Wastewater (sewage) effluents are the major threat to South African reservoirs (Photo: Bill Harding)
A pleasing development this week has been the long-overdue acknowledgement that water quality is the ‘elephant in the room’, insofar as the optimal future use of South African water resources is concerned (see article here). Of course this is not a new discovery – the lack of attention to water quality issues has been bemoaned for a very long time (a simple search of this blog will reveal many related articles and cautions over the past five years) – yet the warnings have been ignored or now seemingly considered to have been part of a ‘debate’. On the debate issue, however, no formal collegiate interactions have been initiated, other than a very short-lived one-day attempt by the Water Research Commission a couple of years ago. Some who may consider the ‘debate’ to now be over, have themselves been instrumental in denying the existence of a water quality problem for a long time.
So, if the attitude is now changing, this is very good news – especially that the responsible national department is now apparently moving towards developing an Integrated Water Quality Management initiative – lets hope they don’t waste any more time reinventing wheels. While fingers are being pointed at a ‘piecemeal’ approach to the problem by the Dept of Water and Sanitation, one can only ask why their consultant advisors did not alert them to the dangers of ignoring water quality issues for so long?
FACT: With inadequate quantities of freshwater, development in South Africa will be severely constrained. If the quality of these limited supplies is also compromised, prospects for sustainable development effectively disappear. These simple truths have been clear and evident in South Africa for several decades.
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The De Beers Pass route is essentially untransformed and characterized by pastoral tranquillity and seclusion…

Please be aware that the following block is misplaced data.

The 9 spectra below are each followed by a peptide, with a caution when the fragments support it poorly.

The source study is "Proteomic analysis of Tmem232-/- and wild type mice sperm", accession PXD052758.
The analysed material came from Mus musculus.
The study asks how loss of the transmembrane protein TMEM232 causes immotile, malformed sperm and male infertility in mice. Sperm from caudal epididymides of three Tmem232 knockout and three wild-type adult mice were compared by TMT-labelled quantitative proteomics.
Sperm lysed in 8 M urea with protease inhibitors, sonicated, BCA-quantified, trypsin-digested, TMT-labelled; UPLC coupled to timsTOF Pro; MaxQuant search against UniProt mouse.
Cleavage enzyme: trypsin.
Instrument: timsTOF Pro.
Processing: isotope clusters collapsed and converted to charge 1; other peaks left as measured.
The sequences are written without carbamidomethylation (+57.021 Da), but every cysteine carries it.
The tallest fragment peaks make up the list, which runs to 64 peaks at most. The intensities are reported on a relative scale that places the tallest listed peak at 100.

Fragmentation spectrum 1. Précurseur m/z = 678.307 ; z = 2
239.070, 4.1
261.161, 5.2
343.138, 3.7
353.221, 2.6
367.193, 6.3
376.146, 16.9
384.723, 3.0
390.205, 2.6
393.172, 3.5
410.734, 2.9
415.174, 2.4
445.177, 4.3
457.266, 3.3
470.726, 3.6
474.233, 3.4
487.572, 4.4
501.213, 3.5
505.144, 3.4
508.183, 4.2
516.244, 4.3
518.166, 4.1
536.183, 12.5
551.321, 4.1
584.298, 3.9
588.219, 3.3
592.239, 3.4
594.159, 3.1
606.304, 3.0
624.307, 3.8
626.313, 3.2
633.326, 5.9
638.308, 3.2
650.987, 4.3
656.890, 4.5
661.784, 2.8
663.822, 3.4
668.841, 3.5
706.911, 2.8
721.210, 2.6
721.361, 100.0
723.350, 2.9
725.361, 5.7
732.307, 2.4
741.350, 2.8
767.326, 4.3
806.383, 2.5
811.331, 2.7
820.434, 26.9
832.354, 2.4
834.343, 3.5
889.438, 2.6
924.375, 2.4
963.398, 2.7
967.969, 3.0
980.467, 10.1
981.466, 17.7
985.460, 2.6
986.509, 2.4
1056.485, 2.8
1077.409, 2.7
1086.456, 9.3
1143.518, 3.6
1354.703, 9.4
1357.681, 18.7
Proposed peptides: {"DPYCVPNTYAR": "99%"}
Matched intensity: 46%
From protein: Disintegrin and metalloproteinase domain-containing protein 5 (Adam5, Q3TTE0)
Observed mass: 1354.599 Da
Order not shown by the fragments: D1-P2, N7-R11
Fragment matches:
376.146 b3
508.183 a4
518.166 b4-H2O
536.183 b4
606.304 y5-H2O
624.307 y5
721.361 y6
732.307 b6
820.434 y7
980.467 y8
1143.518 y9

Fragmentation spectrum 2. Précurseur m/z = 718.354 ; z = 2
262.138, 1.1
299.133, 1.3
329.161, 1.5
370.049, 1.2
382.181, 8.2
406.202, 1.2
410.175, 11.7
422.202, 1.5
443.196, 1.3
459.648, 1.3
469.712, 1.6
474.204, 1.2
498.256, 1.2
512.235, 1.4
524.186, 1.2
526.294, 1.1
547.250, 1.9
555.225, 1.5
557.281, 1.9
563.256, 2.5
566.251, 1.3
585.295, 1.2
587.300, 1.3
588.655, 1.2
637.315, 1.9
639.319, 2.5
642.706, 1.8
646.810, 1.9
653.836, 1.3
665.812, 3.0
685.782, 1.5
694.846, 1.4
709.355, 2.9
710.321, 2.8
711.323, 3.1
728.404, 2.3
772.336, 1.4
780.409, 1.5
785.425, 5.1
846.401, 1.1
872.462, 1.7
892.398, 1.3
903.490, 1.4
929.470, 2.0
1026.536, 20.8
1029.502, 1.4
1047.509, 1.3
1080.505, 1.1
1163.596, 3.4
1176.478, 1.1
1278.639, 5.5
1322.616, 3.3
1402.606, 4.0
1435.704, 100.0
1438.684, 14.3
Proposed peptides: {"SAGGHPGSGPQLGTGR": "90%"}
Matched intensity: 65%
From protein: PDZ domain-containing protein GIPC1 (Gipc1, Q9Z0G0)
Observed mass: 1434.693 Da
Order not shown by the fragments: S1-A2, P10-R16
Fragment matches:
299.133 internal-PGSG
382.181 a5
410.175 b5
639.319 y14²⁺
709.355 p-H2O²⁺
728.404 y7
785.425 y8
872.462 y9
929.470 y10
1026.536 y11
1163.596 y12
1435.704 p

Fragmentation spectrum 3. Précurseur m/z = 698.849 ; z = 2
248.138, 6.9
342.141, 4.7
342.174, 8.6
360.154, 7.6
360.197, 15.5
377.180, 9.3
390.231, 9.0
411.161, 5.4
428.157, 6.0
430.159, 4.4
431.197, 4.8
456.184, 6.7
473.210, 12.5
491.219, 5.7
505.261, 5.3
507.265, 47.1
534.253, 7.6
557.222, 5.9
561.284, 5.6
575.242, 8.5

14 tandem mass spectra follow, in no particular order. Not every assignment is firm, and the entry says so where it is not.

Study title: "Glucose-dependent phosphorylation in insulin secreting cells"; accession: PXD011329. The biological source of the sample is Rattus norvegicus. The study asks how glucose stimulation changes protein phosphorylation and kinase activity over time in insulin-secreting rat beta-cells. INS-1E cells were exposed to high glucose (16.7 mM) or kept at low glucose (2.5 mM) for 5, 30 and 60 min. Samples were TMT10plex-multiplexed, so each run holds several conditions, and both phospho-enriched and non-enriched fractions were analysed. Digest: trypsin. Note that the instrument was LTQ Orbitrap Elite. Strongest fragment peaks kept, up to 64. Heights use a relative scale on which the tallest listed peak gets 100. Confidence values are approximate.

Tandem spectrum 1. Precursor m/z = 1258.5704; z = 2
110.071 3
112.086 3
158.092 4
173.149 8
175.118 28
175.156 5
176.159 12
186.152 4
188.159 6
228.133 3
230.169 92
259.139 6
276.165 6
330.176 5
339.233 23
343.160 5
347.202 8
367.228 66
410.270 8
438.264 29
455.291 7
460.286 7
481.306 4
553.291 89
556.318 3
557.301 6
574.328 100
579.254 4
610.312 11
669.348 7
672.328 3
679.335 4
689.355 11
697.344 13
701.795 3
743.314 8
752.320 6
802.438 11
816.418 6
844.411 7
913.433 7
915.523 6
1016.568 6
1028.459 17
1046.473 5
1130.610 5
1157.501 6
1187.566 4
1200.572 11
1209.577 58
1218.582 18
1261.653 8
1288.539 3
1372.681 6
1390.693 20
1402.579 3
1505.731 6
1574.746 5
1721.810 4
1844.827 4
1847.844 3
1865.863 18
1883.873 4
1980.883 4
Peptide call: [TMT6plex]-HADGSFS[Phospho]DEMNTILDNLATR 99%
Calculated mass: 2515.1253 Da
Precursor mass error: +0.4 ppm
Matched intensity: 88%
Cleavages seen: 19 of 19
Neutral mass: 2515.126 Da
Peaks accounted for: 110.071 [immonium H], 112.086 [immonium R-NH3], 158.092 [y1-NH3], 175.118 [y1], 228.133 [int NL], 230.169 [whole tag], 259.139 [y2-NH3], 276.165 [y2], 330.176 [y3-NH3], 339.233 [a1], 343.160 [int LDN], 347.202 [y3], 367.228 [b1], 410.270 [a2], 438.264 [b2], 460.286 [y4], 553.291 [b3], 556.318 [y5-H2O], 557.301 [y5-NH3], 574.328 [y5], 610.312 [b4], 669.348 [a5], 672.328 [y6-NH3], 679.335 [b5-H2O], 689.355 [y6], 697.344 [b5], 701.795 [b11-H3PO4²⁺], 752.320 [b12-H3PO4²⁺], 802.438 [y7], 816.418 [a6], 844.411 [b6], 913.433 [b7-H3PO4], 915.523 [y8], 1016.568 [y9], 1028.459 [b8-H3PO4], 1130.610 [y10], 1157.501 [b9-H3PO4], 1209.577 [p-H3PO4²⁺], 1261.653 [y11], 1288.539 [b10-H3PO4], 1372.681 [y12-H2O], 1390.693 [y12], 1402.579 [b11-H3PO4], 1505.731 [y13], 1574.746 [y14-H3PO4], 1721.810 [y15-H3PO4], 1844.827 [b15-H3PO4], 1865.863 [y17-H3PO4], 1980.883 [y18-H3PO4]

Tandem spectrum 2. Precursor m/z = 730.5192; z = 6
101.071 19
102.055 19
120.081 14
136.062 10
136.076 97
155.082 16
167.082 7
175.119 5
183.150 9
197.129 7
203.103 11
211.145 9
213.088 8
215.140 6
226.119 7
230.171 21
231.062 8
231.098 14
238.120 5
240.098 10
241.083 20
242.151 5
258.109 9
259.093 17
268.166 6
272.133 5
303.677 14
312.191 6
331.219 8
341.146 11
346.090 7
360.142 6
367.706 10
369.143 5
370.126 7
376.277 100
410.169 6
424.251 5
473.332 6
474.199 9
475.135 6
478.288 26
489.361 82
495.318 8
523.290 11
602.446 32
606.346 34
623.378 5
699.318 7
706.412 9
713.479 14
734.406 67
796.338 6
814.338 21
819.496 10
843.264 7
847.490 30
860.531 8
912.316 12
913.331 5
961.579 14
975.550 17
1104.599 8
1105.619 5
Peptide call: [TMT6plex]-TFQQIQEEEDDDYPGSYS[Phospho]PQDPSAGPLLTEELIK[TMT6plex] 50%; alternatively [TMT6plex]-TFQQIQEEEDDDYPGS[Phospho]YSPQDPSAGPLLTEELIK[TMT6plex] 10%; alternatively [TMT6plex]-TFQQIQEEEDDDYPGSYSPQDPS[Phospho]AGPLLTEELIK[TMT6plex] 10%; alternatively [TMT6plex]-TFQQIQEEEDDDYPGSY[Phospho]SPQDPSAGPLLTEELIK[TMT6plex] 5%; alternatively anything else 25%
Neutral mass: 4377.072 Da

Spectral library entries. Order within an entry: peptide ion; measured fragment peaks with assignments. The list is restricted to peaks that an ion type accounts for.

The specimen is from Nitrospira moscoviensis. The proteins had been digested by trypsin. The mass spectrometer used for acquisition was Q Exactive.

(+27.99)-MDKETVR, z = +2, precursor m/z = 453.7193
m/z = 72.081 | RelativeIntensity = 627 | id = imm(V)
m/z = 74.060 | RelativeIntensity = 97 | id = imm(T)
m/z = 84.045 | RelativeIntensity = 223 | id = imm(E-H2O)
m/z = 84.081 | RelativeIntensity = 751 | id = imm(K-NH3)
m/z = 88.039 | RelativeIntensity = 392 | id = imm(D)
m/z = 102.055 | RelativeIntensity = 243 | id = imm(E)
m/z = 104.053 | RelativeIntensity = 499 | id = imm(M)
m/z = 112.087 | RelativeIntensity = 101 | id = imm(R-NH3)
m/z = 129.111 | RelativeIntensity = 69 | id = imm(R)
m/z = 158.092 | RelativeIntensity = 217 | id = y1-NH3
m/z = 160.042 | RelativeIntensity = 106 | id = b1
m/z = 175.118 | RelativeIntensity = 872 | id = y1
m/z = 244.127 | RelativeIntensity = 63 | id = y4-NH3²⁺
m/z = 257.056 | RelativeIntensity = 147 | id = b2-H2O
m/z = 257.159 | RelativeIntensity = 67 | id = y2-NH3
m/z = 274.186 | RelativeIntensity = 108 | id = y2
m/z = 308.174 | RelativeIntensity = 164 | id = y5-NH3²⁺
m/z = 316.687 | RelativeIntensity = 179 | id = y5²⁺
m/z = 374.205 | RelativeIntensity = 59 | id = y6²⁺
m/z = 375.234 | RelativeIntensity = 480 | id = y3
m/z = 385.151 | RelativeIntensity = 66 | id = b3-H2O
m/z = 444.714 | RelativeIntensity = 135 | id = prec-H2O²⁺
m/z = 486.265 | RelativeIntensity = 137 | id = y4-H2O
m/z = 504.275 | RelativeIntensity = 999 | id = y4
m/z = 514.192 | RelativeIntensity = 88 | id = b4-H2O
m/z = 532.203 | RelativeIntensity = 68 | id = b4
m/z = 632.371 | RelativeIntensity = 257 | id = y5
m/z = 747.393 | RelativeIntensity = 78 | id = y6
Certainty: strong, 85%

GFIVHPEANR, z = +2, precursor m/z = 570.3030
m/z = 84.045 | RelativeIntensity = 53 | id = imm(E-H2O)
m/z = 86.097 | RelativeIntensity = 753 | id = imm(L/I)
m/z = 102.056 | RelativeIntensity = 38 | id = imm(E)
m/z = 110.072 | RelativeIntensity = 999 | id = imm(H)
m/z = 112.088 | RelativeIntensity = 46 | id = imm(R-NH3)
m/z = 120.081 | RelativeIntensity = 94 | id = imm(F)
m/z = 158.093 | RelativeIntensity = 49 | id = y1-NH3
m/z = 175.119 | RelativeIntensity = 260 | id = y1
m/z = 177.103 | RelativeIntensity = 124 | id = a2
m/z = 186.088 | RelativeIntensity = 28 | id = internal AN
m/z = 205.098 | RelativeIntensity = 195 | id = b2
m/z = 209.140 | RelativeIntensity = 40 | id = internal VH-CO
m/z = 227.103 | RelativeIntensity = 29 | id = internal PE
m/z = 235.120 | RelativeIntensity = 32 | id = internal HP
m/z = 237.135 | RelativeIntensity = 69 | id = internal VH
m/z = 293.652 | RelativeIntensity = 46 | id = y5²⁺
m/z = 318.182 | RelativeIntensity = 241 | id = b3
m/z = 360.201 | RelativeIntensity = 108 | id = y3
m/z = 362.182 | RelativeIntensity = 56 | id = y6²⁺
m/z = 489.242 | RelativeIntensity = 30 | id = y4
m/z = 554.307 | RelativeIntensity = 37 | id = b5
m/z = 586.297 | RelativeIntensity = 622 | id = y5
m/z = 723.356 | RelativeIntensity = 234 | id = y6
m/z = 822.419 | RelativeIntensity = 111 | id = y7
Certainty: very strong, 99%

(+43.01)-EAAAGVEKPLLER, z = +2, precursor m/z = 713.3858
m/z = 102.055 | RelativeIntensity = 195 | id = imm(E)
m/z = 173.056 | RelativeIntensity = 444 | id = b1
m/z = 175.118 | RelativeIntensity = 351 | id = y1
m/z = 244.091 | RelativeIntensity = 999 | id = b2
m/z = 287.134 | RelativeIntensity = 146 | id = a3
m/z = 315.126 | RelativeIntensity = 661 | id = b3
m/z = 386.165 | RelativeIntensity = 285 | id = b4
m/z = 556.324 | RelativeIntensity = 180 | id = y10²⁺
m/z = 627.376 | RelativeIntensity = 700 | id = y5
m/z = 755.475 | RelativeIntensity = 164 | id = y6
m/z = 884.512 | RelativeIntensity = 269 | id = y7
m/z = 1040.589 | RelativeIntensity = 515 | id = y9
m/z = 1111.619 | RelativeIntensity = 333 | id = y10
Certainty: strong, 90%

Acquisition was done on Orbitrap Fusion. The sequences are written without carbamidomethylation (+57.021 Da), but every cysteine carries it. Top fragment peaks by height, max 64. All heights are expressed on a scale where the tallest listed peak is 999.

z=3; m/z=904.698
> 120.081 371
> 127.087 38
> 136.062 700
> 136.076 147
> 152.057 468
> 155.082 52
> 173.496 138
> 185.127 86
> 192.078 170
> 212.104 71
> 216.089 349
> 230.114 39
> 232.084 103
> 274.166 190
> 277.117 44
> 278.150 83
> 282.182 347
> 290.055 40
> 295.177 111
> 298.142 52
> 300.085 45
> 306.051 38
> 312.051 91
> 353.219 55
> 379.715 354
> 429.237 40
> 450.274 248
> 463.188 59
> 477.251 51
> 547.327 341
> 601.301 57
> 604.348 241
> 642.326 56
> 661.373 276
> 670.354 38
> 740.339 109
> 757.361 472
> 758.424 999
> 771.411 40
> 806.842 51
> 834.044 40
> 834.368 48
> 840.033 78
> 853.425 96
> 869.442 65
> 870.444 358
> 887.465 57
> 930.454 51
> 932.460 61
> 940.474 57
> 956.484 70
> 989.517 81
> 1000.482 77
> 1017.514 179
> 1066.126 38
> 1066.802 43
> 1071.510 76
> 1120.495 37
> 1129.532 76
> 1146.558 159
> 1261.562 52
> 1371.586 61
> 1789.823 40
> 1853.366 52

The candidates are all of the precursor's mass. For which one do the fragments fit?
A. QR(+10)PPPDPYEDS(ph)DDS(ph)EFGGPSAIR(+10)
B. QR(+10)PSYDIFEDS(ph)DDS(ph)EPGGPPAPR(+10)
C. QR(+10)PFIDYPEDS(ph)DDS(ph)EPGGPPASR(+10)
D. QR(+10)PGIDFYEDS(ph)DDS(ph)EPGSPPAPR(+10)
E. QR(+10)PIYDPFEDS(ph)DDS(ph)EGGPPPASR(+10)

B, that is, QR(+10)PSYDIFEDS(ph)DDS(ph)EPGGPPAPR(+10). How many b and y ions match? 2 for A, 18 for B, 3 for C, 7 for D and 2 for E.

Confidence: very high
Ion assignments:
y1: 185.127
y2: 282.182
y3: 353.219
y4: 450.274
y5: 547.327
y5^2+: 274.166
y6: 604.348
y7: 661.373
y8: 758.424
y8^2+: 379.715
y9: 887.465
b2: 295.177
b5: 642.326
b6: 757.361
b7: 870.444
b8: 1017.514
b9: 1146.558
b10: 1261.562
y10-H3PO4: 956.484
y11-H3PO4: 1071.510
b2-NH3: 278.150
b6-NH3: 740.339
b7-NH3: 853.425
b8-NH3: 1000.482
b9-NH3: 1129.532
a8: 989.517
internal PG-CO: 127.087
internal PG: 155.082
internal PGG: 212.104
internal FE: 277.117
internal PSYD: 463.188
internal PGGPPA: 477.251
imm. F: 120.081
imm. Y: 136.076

During 2013 we (DH Environmental Consulting, DHEC) undertook a significant body of work assessing numerous wetlands along the route of the proposed De Beers Pass N3 Toll Road (DBPR) between Warden and Keeversfontein. Our final report, detailing our assessment of the impacts that would be incurred by the new road, was submitted in October 2013. We have not received any feedback thereon since that time.
We have recently learnt, via reviews of our and other specialist environmental impact assessment work conducted for the proposed new road, that our findings were not carried over into the Draft Environmental Impact Report (DEIR) or for the Draft Integrated Water Use Licence application (DIWULA) (these reviews may be found here). One of the reviews concludes as follows:
The Draft EIA Report does not adequately reflect the findings of specialist studies. There have been material omissions and in general specialist findings have been watered down, with the exception of those relating to economic impacts. This is particularly true of those studies which show significant adverse impacts – these have been summarised to the extent that their significance is under-stated and preferred mitigation measures involving avoidance of impacts discarded. Accordingly, the obligation to conduct work in an objective manner as required in terms of regulation 18(c) of the 2006 NEMA EIA Regulations has not been achieved. Economic benefits, which are beneficial to the application have been fully stated (e.g. Chapter 11 of the Draft EIA Report) whereas the same cannot be said for significant adverse impacts as is demonstrated by some examples in Table 2 in this review.